In general, Filipinos’ awareness of cancer indications with highest prevalence and highest mortality aligns with published statistics from the Global Cancer Observatory (Globocan). They believe that breast, lung, colon, leukemia and prostate cancers are most common cancers in the country, while lung, breast, leukemia and colon cancers as top cancers with highest death rates.
Other findings include high awareness for leukemia driven by younger respondents (ages 20 – 39 y.o.); high awareness for colon cancer seen in Davao Region; and high awareness for lung cancer seen in ARMM.
Citizen satisfaction with government health care services
Patient satisfaction is a measure of whether a patient’s expectations about a health encounter were met. In health care, too often it is forgotten that patients are the consumer and their satisfaction with the health care system and treatment is important in their overall experience.
Patient satisfaction is an important measure of healthcare quality as it offers information on the health care services’ success at meeting patients’ expectations and is a key determinant of patients’ behavioral intention.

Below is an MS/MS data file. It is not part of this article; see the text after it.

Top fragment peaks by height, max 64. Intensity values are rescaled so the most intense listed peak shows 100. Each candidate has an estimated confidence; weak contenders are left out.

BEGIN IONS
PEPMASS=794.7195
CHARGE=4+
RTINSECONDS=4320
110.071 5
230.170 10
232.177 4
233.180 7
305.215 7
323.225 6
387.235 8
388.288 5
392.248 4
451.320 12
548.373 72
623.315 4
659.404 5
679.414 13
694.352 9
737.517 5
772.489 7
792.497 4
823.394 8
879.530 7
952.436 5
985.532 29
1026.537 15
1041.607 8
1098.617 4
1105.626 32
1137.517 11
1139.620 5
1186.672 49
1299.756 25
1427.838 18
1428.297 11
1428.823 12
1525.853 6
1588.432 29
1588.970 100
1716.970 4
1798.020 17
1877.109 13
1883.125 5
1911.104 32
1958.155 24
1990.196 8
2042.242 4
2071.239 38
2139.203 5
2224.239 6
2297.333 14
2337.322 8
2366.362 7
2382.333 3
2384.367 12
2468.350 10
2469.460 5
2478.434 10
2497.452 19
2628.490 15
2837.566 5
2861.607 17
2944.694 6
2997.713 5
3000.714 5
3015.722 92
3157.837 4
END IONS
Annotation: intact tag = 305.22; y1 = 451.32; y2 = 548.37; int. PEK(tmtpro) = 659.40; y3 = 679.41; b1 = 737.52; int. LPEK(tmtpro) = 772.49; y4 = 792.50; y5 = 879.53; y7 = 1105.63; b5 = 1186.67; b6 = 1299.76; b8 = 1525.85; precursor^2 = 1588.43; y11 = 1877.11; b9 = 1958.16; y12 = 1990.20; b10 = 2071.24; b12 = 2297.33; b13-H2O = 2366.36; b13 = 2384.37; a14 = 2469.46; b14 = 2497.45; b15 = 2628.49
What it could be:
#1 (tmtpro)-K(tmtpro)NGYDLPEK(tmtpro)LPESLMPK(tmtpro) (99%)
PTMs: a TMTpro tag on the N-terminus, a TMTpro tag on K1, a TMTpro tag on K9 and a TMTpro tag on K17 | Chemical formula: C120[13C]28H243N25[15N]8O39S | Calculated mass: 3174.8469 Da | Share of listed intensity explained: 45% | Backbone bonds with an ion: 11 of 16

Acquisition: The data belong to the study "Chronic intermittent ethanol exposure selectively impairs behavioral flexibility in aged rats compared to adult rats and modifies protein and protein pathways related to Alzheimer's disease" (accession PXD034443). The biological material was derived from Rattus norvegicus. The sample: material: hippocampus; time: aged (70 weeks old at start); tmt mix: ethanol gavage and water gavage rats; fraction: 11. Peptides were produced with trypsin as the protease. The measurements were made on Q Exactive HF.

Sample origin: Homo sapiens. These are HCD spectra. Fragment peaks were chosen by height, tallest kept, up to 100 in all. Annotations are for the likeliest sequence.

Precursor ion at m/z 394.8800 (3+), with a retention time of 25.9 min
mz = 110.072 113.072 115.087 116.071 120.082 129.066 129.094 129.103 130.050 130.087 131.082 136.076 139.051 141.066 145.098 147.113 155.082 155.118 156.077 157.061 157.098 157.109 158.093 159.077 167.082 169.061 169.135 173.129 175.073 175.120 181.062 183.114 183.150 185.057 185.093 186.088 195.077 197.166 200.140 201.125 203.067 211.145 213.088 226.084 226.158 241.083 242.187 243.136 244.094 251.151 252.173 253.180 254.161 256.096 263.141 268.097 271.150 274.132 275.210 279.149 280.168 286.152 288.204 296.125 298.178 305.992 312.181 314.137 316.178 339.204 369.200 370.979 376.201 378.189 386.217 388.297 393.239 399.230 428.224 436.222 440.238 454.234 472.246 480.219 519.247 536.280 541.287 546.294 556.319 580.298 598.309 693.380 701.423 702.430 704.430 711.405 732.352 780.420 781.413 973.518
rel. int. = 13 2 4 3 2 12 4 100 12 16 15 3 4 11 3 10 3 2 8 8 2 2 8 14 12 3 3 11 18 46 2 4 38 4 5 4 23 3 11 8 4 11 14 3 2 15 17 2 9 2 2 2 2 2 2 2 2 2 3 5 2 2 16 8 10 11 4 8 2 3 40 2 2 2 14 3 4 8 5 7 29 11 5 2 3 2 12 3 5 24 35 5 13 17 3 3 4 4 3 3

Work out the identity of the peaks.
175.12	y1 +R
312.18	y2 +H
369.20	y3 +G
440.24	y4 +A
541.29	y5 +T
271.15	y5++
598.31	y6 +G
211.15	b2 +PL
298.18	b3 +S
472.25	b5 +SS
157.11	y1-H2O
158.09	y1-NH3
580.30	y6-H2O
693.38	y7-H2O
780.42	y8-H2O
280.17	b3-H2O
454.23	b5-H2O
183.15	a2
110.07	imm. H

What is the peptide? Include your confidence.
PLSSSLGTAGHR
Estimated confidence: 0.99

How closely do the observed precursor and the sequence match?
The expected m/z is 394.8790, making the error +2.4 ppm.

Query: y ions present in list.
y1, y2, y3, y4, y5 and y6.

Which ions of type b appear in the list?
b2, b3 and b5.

According to the survey, in terms of perception, Filipinos tend to be lukewarm to the cancer treatments available in government institutions.
The survey reveals that although more of the respondents are aware of cancer treatment breakthroughs and developments, and that a third of Filipinos are already aware of innovative treatment options. Filipinos’ attitude towards these developments is more tempered as majority are lukewarm in the available treatment options provided by the government.
“Our research shows that majority of Filipinos have high expectations on treatment as they believe that its main goal is curative,” Rodriguez noted.
Meanwhile, among government agencies providing medical and financial assistance, Philippine Charity Sweepstakes Office (PCSO) and PhilHealth are the top funding sources known by cancer patients in the country.
Other access programs include Department of Health (Breast Cancer Medicines Access Program (BCMAP), PhilHealth (Z Benefit Package), the Department of Social Welfare and Development (DSWD), the Philippine Amusement and Gaming Corporation (PAGCOR), and Malasakit Centers, which serve as a one-stop shop of financial medical assistance from agencies such as PhilHealth, DSWD and PCSO.